CNN announced Monday it has come to an agreement with the Federal Aviation Administration: The news network will be allowed to test drone systems for news-gathering.
"Our aim is to get beyond hobby-grade equipment and to establish what options are available and workable to produce high-quality video journalism using various types of UAVs and camera setups," CNN Senior Vice President David Vigilante, said in a press release.
The development is significant because currently the FAA does not allow Unmanned Aerial Vehicles for commercial use, save for a few exceptions for the entertainment industry and agriculture. This loosening of the rules could pave the way not just for aerial news-gathering but also for Amazon's proposed air delivery service.
In May, more than a dozen media companies banded together in a complaint against the FAA, saying the current policy has "an impermissible chilling effect on the First Amendment news-gathering rights of journalists." A few months prior, a judge on the National Transportation Safety Board overturned the rule. But the FAA appealed, and it was reversed. The FAA was supposed to release draft rules in 2014 for small unmanned aerial systems (drones weighing under 55 lbs.), but the agency is behind schedule.
"I think it's great that the Federal Aviation Administration is willing to work with journalists who wish to use remotely piloted aircraft systems," Matthew Schroyer, president of the Professional Society of Drone Journalists, writes in an email. "However, what would really help journalists is the FAA performing its legal obligation to produce small UAS rules in a timely manner, which it has been unable to do."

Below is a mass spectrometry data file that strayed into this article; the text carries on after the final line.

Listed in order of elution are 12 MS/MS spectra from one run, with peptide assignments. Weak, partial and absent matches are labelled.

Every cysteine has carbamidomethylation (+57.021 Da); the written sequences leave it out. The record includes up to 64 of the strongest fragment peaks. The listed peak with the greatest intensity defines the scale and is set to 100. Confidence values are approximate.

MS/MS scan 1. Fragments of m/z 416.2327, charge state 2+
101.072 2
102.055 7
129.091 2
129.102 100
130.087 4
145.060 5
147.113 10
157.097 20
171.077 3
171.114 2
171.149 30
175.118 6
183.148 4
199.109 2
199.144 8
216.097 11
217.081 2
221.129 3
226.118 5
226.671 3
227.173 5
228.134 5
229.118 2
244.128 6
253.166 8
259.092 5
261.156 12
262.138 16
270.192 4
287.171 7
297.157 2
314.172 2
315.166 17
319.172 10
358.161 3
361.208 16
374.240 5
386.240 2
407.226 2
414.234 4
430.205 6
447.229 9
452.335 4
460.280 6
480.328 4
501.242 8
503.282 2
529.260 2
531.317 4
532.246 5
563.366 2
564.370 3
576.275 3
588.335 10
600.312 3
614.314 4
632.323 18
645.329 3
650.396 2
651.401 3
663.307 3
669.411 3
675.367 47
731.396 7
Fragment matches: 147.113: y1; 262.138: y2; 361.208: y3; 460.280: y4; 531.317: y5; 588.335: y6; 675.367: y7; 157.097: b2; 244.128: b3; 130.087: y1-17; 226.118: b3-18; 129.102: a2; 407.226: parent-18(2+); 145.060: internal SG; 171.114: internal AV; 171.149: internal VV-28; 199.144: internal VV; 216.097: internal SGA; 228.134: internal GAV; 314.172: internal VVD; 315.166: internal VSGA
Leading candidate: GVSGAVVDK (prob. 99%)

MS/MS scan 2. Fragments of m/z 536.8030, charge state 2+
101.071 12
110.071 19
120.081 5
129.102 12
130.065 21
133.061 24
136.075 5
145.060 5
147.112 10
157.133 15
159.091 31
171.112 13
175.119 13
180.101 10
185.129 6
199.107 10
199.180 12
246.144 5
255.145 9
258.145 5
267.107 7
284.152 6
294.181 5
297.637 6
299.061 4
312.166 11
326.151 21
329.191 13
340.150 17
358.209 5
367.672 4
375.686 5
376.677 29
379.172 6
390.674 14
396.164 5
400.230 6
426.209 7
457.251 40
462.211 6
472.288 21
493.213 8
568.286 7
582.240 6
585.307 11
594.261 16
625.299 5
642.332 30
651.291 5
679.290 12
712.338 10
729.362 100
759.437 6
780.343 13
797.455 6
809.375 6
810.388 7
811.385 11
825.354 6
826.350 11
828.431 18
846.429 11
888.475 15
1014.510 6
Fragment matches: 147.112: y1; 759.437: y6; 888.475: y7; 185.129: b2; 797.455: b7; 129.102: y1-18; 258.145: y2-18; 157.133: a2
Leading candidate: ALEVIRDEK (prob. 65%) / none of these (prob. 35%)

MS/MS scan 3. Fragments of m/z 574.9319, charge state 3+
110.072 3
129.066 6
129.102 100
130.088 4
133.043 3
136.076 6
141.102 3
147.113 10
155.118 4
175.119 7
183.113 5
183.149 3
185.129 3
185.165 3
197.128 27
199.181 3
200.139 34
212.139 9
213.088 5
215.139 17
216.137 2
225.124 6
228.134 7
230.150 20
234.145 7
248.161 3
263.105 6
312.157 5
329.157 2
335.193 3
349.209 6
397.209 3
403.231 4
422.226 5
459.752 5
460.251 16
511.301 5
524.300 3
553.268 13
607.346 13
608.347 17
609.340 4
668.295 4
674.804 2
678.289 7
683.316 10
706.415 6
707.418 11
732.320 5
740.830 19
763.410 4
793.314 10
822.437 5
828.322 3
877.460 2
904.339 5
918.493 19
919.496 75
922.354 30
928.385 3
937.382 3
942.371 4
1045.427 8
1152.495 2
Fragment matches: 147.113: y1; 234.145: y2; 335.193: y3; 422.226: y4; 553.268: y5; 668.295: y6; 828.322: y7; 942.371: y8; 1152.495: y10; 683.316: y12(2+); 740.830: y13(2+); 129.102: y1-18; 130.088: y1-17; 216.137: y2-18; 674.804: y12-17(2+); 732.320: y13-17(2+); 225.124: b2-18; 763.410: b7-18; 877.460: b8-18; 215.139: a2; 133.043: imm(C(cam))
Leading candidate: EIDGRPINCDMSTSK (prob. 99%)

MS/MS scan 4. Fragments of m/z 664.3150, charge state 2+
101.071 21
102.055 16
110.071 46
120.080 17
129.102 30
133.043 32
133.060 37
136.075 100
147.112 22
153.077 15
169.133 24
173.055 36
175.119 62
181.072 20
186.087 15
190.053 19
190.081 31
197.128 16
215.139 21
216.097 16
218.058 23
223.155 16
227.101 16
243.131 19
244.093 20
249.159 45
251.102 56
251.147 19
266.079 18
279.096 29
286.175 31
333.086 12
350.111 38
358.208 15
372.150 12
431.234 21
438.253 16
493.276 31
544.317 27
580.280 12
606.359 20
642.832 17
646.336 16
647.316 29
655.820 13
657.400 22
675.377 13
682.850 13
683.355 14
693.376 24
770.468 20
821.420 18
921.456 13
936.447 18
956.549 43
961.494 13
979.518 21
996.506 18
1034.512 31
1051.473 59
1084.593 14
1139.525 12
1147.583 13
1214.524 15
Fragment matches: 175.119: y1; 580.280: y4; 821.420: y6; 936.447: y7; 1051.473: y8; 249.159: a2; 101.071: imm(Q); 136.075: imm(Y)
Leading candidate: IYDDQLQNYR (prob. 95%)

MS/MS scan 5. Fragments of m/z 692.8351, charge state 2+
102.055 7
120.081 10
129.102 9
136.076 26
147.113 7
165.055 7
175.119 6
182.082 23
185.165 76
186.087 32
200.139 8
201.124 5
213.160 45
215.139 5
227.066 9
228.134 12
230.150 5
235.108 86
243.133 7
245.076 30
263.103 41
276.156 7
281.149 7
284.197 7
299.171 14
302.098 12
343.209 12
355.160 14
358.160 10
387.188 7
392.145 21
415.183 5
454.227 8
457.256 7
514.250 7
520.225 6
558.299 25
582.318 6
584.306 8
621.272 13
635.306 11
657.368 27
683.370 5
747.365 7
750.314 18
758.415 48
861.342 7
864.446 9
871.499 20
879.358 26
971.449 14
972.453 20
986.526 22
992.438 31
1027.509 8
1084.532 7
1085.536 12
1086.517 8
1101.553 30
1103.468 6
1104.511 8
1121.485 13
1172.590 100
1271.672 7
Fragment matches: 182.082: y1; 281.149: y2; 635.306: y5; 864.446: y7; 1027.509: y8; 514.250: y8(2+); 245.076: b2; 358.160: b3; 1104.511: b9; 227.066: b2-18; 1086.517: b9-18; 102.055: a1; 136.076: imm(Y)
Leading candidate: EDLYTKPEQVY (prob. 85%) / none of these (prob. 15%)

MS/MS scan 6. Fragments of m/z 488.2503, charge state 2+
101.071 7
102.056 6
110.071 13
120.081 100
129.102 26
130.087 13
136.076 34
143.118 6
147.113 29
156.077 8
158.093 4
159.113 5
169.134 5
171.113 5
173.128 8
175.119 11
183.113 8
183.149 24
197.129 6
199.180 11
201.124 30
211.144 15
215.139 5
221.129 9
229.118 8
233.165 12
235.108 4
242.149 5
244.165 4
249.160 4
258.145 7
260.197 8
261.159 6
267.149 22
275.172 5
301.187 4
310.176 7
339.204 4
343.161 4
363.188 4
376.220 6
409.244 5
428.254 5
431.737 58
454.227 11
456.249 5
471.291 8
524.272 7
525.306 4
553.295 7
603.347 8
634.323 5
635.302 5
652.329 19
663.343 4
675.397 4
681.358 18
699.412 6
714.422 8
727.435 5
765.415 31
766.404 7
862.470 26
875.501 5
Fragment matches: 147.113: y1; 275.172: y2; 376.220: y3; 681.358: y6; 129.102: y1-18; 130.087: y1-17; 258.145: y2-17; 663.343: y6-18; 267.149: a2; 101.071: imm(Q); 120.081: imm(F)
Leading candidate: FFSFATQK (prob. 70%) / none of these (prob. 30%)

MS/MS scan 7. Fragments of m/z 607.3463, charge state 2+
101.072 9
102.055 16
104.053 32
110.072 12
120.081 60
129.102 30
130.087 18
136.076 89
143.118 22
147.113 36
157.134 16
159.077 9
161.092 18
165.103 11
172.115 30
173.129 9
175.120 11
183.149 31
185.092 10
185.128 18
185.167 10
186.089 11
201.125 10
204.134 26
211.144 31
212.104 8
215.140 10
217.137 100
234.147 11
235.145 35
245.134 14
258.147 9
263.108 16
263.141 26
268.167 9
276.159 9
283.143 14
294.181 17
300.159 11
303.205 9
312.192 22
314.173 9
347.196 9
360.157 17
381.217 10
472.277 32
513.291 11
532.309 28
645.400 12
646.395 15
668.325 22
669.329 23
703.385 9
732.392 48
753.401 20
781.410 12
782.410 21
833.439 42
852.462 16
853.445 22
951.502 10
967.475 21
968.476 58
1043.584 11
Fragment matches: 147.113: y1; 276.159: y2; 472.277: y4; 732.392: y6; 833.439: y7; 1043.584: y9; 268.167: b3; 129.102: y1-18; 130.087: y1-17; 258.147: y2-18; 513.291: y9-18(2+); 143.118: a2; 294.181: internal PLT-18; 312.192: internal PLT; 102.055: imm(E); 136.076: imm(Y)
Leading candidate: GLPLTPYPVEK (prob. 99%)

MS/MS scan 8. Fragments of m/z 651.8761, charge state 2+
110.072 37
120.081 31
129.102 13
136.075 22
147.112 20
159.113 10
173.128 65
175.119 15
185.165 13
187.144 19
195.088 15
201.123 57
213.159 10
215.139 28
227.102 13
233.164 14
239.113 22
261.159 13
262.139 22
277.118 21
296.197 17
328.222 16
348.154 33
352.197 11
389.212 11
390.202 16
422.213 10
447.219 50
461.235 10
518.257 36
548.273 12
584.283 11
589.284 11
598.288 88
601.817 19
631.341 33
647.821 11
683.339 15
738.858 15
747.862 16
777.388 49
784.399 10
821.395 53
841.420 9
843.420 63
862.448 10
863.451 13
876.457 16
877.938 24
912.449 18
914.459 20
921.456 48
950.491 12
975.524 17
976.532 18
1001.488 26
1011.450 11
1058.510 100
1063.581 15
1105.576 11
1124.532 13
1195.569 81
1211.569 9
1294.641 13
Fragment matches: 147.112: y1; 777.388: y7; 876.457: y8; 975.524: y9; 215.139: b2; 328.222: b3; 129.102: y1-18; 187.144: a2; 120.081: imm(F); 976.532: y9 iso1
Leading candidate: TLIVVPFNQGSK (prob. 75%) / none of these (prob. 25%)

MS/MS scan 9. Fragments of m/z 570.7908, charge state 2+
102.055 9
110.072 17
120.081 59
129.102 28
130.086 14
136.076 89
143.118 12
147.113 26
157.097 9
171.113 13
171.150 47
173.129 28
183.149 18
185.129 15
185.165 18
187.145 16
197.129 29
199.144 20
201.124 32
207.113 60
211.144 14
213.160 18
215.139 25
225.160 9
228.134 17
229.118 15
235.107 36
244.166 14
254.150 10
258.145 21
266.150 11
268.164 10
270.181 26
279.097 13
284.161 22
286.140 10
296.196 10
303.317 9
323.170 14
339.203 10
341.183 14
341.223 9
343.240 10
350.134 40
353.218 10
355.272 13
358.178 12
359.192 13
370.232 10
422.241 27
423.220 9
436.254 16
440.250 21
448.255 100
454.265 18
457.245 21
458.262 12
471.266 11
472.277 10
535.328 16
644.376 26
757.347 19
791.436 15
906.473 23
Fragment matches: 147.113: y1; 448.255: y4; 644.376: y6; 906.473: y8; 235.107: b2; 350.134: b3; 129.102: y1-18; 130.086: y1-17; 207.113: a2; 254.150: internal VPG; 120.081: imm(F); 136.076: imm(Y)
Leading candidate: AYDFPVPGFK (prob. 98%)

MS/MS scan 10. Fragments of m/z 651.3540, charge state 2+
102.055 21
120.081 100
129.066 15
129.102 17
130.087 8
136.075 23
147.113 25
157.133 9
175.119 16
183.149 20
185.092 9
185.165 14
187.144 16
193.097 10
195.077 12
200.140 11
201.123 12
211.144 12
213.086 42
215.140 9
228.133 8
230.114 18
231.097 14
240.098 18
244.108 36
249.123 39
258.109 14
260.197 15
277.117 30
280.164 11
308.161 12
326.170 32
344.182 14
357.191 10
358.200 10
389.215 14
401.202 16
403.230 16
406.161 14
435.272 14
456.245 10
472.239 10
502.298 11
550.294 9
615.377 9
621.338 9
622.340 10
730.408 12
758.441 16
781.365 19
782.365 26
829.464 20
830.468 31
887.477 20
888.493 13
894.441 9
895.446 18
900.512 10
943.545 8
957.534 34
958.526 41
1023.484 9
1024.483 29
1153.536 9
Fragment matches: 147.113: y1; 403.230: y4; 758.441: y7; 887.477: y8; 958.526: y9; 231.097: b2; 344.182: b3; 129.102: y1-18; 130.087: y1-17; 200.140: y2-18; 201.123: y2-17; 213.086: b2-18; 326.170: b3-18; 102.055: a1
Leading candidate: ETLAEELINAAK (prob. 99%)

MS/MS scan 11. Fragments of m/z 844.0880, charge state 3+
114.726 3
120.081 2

How might a drone be used in journalism? The obvious possibilities include aerial shots that are usually supplied by helicopter—car chases and building fires come to mind. But CNN and the FAA will have to work out ethical boundaries. Will it be OK for paparazzi-types to take photos of celebrities via drone? What about flying the drones over private properties?
A 2013 paper out of the University of Texas (Austin) raised some of these concerns. "As previous research on surveillance technologies has suggested, UAVs equipped with cameras will further blur the public"“private distinctions understood by earlier eras," the authors wrote. It will be important to strike the right balance.
This article is from the archive of our partner National Journal.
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